Whilst the debate rages over whether the shooting of the gorilla Harambe in Cincinnati Zoo last week was too quick, too drastic – the fear of being sued had the child being seriously injured by the gorilla must have hastened the decision to shoot to kill – it has raised another question: why in this day and age do we still have zoos?

The definition of a zoo is “an establishment which maintains a collection of wild animals, typically in a park or gardens, for study, conservation, or display to the public.” My view is that the former reasons, study and conservation, are a recent conscript to justify the final point, display to the public, and why zoos originally came into being.

Was Harambe really a subject of study or conservation? No, Harambe’s purpose in life was to entertain us. Much like Joseph Merrick, the elephant man, he as are other animals in a zoo, was/is primarily there for our entertainment. In this day and age of incredible wildlife footage on our screens is that really necessary? Given the vulnerability of wildlife in situ, the threat of poaching, the threat to their habitat, should we not be encouraging people to travel to see wildlife in their natural habitat as opposed to some concrete composite supposedly in the name of conservation.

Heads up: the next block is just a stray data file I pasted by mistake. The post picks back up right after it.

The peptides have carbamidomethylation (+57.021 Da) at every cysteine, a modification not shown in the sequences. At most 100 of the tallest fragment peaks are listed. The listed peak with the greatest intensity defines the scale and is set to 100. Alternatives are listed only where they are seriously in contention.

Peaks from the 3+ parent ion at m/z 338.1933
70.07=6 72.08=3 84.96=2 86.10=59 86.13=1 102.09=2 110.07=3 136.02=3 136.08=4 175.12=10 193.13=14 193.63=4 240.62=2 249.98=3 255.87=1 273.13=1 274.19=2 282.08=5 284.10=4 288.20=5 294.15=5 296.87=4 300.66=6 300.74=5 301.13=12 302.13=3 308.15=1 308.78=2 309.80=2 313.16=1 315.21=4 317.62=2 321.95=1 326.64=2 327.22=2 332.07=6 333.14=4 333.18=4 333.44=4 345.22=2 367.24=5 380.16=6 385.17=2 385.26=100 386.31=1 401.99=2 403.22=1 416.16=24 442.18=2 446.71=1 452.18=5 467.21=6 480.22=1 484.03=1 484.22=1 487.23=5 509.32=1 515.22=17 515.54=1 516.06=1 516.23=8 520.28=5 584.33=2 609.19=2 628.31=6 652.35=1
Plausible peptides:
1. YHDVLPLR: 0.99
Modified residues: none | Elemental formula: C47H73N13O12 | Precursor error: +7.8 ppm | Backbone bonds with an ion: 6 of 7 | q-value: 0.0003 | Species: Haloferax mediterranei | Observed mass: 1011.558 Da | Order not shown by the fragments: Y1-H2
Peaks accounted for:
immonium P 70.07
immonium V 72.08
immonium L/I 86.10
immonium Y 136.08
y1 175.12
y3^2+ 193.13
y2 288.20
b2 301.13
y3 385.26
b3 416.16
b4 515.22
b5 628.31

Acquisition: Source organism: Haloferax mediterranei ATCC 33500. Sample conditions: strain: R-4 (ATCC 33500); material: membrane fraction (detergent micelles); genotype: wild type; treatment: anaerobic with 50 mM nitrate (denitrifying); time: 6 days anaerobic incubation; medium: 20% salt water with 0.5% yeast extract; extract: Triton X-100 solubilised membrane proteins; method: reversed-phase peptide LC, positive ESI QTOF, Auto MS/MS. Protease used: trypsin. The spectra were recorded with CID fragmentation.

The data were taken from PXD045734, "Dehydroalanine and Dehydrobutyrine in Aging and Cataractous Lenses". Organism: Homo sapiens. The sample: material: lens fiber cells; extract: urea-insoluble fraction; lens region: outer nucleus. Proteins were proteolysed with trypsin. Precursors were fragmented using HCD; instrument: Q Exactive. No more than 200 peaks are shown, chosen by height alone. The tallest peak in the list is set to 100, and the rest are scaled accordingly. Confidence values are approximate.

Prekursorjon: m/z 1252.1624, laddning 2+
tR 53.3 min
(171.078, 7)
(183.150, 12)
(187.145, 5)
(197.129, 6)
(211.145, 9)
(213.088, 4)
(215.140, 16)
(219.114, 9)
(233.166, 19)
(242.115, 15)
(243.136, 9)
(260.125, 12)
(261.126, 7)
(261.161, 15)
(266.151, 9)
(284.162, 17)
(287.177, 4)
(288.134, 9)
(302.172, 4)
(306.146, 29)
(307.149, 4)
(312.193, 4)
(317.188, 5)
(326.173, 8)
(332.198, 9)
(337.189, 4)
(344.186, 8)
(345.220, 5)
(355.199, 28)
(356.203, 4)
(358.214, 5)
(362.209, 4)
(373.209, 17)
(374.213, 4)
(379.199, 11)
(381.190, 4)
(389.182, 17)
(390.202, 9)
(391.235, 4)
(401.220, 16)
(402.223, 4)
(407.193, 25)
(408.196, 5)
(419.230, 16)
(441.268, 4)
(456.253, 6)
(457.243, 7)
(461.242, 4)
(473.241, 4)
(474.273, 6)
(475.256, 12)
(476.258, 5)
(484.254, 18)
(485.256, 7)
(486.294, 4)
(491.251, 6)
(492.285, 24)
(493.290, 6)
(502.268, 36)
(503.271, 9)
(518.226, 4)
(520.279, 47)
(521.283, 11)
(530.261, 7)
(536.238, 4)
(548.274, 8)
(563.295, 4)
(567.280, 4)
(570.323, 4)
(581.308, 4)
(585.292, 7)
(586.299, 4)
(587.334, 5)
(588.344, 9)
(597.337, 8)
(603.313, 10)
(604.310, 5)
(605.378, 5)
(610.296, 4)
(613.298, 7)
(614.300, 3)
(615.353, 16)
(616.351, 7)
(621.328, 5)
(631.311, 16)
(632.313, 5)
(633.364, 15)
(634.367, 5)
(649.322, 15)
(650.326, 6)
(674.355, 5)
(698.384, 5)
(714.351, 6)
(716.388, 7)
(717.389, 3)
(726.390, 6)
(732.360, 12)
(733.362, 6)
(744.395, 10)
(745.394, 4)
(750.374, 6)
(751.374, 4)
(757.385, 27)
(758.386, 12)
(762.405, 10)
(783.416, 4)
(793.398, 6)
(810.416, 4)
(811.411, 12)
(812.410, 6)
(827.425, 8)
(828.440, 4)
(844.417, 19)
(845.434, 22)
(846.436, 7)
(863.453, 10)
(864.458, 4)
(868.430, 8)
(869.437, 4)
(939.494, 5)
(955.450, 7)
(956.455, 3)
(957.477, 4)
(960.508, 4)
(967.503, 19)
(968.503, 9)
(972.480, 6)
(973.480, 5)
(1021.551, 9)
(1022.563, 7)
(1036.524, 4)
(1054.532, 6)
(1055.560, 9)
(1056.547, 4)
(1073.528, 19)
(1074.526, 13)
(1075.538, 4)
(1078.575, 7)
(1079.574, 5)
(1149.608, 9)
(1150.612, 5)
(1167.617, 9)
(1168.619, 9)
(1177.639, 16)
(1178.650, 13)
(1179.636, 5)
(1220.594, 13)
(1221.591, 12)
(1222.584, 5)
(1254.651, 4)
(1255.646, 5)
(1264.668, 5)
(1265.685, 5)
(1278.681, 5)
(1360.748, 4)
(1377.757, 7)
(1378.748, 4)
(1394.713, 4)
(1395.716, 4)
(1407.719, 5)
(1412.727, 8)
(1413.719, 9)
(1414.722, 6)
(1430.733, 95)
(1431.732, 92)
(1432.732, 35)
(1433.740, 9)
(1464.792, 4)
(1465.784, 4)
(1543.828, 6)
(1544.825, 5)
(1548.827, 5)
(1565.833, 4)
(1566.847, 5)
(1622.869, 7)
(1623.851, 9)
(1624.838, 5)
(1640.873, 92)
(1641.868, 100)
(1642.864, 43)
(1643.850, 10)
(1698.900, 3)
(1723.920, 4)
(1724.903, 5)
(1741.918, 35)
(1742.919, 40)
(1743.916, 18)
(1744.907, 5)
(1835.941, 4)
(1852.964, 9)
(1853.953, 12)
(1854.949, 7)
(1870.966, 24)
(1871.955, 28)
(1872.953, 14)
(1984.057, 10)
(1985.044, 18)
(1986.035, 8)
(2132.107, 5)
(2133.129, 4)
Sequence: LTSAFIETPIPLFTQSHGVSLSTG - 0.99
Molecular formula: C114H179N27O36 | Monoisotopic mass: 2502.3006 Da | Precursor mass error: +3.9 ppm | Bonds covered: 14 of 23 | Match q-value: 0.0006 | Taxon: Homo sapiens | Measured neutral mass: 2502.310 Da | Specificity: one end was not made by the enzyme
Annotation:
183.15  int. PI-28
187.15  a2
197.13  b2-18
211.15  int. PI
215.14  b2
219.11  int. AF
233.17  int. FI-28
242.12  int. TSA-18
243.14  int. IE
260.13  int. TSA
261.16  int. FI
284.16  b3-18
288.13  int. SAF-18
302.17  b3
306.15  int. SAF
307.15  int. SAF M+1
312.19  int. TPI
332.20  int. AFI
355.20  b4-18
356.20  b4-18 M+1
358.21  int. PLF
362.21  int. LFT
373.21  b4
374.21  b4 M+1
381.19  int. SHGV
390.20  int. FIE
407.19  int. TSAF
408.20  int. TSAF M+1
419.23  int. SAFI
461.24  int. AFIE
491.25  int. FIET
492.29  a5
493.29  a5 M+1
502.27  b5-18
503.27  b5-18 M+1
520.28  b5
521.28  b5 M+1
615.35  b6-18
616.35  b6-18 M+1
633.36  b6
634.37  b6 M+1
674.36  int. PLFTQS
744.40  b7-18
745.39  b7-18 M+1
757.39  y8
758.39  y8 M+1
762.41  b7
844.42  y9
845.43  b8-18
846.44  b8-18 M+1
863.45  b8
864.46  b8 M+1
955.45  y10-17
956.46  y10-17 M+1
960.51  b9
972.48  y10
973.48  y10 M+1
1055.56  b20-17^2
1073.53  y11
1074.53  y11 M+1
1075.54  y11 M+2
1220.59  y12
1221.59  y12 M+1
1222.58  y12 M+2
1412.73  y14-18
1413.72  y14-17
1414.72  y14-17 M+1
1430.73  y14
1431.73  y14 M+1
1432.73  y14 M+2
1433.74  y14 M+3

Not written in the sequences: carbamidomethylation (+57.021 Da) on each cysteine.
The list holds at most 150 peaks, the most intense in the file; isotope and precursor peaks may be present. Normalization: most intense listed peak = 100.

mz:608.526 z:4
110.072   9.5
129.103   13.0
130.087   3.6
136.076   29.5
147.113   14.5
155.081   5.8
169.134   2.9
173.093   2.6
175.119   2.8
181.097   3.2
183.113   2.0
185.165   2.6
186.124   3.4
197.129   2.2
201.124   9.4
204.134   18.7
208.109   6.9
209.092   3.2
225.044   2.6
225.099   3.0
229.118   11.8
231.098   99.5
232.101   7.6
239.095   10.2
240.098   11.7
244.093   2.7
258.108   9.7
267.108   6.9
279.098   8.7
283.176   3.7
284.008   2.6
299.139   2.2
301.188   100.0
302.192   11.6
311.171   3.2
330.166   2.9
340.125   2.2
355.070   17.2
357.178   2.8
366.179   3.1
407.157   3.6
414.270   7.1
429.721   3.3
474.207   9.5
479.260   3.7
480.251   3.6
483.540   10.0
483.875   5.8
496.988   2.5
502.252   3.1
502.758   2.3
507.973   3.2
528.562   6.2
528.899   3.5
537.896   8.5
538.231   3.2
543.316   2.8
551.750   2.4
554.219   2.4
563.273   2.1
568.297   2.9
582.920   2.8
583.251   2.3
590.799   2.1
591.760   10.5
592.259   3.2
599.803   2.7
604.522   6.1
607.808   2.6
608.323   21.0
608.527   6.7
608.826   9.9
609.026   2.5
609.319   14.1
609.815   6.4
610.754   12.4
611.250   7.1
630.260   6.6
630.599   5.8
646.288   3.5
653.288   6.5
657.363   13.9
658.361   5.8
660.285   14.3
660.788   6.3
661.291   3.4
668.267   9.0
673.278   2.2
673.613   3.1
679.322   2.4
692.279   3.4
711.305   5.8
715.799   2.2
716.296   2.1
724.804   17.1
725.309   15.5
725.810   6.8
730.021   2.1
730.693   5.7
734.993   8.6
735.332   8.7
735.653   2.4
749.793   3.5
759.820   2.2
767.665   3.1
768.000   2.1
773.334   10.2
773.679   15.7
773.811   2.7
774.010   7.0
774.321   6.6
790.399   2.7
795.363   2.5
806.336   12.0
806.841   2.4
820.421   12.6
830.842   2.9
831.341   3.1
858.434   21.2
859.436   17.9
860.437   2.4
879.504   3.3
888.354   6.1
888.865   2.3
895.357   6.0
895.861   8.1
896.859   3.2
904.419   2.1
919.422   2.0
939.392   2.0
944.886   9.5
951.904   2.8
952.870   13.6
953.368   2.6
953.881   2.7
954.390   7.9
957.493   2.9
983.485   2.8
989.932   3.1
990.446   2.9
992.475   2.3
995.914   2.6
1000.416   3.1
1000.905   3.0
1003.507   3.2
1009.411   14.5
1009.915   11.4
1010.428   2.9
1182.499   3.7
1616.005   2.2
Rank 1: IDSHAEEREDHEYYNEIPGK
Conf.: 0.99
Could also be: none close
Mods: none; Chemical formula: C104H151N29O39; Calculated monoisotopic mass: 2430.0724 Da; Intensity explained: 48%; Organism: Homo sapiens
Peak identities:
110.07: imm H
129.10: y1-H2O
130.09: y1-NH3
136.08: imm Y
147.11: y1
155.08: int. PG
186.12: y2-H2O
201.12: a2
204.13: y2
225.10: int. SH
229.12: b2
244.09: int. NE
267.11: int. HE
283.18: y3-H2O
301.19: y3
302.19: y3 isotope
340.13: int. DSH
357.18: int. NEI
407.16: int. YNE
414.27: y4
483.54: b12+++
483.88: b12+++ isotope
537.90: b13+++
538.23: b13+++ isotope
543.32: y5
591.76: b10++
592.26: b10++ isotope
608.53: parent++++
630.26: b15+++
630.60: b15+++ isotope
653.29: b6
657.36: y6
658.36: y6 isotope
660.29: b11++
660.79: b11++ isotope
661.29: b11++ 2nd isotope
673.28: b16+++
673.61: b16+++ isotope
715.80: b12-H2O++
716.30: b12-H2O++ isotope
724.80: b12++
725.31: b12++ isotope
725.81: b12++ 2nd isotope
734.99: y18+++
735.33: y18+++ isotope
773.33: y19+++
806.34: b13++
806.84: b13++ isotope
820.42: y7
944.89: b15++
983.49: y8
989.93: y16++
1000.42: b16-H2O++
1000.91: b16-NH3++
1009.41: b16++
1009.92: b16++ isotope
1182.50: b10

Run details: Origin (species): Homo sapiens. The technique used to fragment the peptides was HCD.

In this day and age, we cannot justify the confinement of animals. Do you really want to see the relentless forlorn pacing of a big cat? Are you satisfied to see a bird of prey fly ten feet inside a wire cage? Does the ennui of the rhino justify its enclosure? Can we justify tapping at the window to try and attract the attention of a snake in a box with the light permanently on?

A zoo is not a thing of beauty. Seeing an animal in its natural element is. We need to change our mindset. Let’s celebrate beauty.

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Image credit: Gorilla Harambe © The Cincinnati Zoo & Botanical Garden